A Butterick pattern for little boys, plus two Butterick doll patterns. Delineator, December 1924. His shorts are attached to his shirt with buttons.
I haven’t figured out why this is a “Deli-bear.”
Deli-bear pattern 10271 looks like a sailor bear to me.
The same doll pattern was featured again in 1926:
Deli Bear pattern 10271 from Delineator, May 1926.
To my eyes, this Puss in Boots doll from December 1924 isn’t nearly as appealing as the Deli-bear. (I had a real black cat, who was very handsome, unlike this doll.)
I’m deducing that this is Puss in Boots. Butterick Toy animal pattern 10200, from December 1924.
This toy animal dolls pattern was shown in two places in the same issue.
Butterick doll pattern 10302, in a color illustration from Delineator, page 28, December 1924.
On another page, the toys seem to be photographed, rather than drawn, so we can see the nice effect of using a textured fabric on the rabbit:
Animal dolls pattern 10302 from page 40 of the December 1924 Delineator.
Patterns for “baby dolls” (some almost as big as real children) were also on offer.
Whole wardrobes for purchased dolls were available to make for Christmas. Left, Butterick 424.
[More than twenty years later, clothes for dolls and little girls didn’t look much different from these 1924 illustrations as far as dress styles and doll sizes went:]
Toddler and very big baby doll, circa 1947. The shapeless dress (with room to grow) was still around.
A little girl with a doll dressed in Butterick 425.
The doll’s clothes are as detailed as a real girl’s. Butterick 425.
As a child, I appreciated doll clothes that were like mine — including underwear and pajamas or sleeping suits. (If I had to wear itchy, frilly undies, so did my dolls.)
Little girls sometimes wore “Romper” suits, and so does this doll from 1926:
Butterick doll’s romper and sunbonnet pattern 426.
This doll wears Butterick 427. Delineator, May 1926.
Butterick doll 10192 has yarn braids and does not look like a baby (more like an older sister.) I love those tiny appliqued birds! Fast, easy blanket stitch trims the girl’s collar and cuffs.
DIGRESSION: Since the holidays are approaching, I’ll slip in my yearly reminder to get out those old photos now, and get some names and stories penciled on the back when relatives gather. Suggested questions: What was the best toy you ever got? What were your favorite books (or games) when you were a child?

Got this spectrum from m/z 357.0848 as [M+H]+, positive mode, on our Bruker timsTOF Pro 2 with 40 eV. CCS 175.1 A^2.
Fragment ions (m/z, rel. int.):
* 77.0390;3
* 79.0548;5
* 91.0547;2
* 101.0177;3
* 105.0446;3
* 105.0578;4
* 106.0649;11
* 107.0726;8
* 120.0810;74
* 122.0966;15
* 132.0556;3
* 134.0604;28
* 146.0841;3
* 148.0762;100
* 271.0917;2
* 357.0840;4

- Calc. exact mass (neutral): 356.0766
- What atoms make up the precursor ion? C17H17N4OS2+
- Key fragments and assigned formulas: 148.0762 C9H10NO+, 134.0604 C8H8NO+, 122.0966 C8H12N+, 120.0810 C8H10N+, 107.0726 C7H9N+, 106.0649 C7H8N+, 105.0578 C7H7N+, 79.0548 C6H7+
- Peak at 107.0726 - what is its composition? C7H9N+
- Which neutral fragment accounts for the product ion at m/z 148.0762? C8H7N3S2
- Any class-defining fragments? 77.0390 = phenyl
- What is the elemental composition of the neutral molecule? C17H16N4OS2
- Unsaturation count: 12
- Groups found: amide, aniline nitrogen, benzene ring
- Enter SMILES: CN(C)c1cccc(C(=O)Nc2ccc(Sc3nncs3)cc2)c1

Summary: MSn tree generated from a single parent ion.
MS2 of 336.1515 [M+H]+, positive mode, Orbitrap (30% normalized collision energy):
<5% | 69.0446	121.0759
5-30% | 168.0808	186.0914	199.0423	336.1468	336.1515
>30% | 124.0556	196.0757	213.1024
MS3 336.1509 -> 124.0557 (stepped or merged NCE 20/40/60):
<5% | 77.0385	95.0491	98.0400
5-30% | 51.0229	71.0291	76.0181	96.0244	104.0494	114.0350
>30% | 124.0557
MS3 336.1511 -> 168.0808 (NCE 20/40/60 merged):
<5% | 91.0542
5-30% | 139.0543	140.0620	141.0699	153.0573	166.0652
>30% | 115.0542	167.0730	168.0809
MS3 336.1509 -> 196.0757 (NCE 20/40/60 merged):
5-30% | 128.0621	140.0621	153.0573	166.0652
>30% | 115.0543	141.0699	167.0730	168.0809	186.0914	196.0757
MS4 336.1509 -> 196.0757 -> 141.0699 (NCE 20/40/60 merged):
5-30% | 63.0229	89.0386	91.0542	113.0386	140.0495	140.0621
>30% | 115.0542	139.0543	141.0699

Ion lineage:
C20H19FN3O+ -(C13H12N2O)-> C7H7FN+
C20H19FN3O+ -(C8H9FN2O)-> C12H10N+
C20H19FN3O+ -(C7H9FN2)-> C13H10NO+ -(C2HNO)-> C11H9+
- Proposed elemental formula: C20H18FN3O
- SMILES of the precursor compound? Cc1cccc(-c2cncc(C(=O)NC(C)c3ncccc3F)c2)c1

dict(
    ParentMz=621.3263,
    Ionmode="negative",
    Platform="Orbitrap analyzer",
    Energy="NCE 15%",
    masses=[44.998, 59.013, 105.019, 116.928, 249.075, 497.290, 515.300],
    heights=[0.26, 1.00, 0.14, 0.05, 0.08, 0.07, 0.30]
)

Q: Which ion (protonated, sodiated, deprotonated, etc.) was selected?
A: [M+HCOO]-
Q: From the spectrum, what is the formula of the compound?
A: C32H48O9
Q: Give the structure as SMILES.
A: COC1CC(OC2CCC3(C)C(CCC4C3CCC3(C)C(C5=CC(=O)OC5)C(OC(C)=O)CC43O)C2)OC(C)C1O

Witness2fashion with home-made Raggedy Ann and her store-bought “brother,” Raggedy Andy. Raggedy Ann (made by a friend of my Grandmother) had real, black shoe-button eyes, and I almost dug a hole in her chest by trying to feel her candy heart with “I Love You” printed on it.
McCall pattern from the 1950 needlework catalog. My Raggedy Ann looked exactly like this one, with a dotted Swiss apron and bloomers. Raggedy Ann and Andy stuffed doll pattern, McCall 820.
As the only child of parents in their forties, I didn’t have much contact with other children until I started school. Aunts and uncles deluged me with baby dolls, but I never wanted to be a mother. Dressing and undressing dolls was not my idea of fun. My favorite dolls were Raggedy Ann and Andy (I begged for Andy, and finally got a store-bought Raggedy Andy to go with my beloved, home-made Raggedy Ann.)
A book that survived my growing up, many moves, and growing old.
There was a series of books about Raggedy Ann and Andy. They had adventures. *** Those dolls were not my “babies,” they were my friends.
Too much of a good thing,
I actually didn’t know enough names to name all the baby dolls I was given, so I took to naming them after the person who gave them to me. I am probably the only child ever to have a baby doll (in a lacy bonnet and a long white christening dress) who was named “Uncle Ole.” (I just recognized “Uncle Ole” as the doll in a frilled bonnet at top left! At least “Uncle Ole” wasn’t too big to carry!)
*** All too often, their adventures involved cookies and candy….